Stated differently, once the medicine prescribed to cure the illness has worked and health has been restored, there is no longer any need to continue administering the medication.

    In Wynne and Wynne, 106 Or App 210, 806 P2d 723 (1991), defendant was found guilty of contempt for disobeying a support order.  Imposition of sentence was suspended and defendant was placed on five years’ probation with the condition that he pay the monthly child support ordered by the dissolution judgment plus a certain additional amount to pay off the arrearage.  There was  no provision in the judgment for defendant to purge himself of the contempt.  Defendant appealed.  HELD:  Reversed.  Citing Hicks, 485 US at 637, for the proposition that “if the sentence is a determinate one, then the punishment is criminal in nature,” the court concluded that placing the defendant on probation for five years constituted a criminal sanction.  “The * * * defendant was given a determinate sentence [five years’ probation] with no opportunity to purge the contempt.  Although the trial court treated the case as a non-criminal matter, it imposed a criminal penalty.”  106 Or App at 213.

    It is not infrequent, particularly in contempt proceedings involving nonpayment of child support, for the court, as a remedial sanction “designed to insure compliance with a prior order of the court,” to place the contemnor on probation for an indeterminate period of time, continuing for so long as the underlying support order continues to exist, conditioned on the contemnor’s making the support payments as previously ordered.  So long as the contemnor thereafter complies with the underlying support order, the sanction of probation simply continues, unabated and without end, there being no opportunity for the contemnor to purge the contempt and cause the probation to terminate.  When imposed as a remedial sanction, probation for an indeterminate period, with no opportunity to purge the contempt and terminate the sanction, is no different than probation for determinate period (as in Wynne and Wynne, id.).  Without  opportunity to purge the contempt and terminate the sanction, the sanction is punitive rather than remedial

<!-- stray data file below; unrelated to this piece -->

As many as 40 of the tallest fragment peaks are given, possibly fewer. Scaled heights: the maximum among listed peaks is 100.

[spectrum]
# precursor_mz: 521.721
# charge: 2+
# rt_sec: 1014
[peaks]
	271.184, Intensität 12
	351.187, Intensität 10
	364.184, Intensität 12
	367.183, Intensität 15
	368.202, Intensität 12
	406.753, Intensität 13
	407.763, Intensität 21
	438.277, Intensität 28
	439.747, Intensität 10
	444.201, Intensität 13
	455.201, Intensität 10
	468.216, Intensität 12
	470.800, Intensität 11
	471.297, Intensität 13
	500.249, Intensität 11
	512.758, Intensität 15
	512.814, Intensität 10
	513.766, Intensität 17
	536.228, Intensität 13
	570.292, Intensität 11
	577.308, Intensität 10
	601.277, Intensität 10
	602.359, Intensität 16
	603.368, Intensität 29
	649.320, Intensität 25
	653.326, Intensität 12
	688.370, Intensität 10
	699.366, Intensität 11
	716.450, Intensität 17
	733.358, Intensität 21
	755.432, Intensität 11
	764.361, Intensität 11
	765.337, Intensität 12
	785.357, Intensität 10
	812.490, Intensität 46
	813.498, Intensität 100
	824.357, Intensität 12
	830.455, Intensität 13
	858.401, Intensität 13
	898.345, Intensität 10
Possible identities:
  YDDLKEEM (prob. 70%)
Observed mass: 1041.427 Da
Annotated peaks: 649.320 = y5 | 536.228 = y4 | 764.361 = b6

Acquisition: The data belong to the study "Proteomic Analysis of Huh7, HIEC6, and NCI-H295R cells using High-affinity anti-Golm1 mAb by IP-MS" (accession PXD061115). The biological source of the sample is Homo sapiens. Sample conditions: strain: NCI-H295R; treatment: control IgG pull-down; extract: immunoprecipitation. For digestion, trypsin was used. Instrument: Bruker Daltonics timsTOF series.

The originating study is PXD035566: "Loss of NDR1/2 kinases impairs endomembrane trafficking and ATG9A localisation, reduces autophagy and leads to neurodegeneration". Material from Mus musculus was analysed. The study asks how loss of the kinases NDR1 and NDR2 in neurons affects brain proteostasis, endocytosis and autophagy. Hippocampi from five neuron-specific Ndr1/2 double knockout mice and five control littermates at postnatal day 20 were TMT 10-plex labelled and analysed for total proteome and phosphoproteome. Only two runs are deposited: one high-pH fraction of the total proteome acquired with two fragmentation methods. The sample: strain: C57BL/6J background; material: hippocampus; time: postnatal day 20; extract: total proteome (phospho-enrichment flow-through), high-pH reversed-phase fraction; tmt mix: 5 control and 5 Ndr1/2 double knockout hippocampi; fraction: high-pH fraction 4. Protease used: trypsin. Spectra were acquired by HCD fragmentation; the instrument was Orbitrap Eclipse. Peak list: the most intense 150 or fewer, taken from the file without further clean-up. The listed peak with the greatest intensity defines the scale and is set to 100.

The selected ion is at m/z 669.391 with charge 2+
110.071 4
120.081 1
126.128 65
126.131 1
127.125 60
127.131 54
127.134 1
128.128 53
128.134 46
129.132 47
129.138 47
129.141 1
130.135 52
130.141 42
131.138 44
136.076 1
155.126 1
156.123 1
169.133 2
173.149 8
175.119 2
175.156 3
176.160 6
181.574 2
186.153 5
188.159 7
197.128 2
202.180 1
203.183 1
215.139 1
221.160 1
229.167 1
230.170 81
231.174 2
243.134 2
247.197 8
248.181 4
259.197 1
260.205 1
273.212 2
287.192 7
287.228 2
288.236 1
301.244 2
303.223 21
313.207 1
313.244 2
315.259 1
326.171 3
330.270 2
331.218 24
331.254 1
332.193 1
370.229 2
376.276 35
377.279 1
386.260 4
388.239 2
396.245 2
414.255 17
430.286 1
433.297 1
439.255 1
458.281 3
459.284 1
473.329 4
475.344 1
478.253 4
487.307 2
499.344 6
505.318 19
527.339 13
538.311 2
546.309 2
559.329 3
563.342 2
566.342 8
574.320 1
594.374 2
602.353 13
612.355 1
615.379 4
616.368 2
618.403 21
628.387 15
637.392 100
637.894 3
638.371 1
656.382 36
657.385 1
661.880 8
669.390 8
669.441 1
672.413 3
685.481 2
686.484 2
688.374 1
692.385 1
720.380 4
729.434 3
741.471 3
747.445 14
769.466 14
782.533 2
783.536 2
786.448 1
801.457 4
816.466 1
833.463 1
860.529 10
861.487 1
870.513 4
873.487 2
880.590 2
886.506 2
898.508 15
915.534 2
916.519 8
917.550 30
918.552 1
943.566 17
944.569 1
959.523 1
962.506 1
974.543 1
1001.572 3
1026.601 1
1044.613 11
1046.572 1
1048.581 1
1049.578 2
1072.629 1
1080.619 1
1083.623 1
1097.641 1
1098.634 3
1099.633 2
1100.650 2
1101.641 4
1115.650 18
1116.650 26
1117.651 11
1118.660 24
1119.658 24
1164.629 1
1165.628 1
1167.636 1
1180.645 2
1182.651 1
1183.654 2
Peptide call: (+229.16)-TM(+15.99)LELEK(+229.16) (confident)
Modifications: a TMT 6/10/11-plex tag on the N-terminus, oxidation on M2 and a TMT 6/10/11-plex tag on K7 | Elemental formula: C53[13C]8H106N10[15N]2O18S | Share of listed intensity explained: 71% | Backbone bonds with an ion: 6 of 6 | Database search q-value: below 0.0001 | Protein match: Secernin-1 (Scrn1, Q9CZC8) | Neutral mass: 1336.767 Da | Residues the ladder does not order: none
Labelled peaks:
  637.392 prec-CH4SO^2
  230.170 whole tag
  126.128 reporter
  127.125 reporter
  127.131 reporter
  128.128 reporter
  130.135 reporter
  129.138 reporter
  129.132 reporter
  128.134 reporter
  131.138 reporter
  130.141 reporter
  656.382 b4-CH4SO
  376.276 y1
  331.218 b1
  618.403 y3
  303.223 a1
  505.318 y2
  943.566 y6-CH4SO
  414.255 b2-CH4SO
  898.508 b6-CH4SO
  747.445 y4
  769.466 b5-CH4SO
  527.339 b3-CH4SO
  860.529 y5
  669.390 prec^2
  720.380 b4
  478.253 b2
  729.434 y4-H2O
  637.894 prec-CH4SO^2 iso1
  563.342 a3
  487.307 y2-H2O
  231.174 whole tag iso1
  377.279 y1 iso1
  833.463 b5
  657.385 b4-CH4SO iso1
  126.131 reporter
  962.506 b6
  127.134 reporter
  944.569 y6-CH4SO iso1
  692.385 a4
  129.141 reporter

The other problem with using probation as a remedial sanction “designed to insure compliance with a prior order of the court,” is the question of what to do in the event to future noncompliance.  Summarily revoking the probation simply of the basis of the failure to make the support payments previously ordered (without an entirely new contempt action) would amount to a denial of due process rights.  Further, if the probation is revoked, what then?  Is the contemnor to be then incarcerated?   If so, the proceeding most certainly becomes punitive and loses its remedial classification..

    In sum, probation as a contempt sanction, whether for a fixed duration or indefinitely, cannot be classified as a remedial sanction without inclusion of a “purge provision.”  Such a sanction, without a purge provision, becomes a punitive sanction and, as such, may not be imposed unless federal constitutional protections are applied in the contempt proceeding.  See Hicks, 485 US at 632 (In proceedings for contempt of court, “criminal penalties may not be imposed on someone who has not been afforded the protections that the Constitution requires of such criminal proceedings.”).

Conclusion

    The use of contempt proceedings by private litigants and their lawyers as a debt collection device for unpaid past-due child support is problematical.  And given the panoply of other tools readily available for enforcement of child support obligations, private litigants and their lawyers would be well-advised to avoid contempt proceedings and implement one or more of the other available remedies.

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LAWRENCE D. GORIN
Attorney at Law
521 S.W. Clay St., Suite 205
Portland, Oregon  97201
Phone:  503-224-8884
Fax:    503-226-1321
E-mail:  LDGorin@pcez.com
http://ldgorin.justia.net/index.html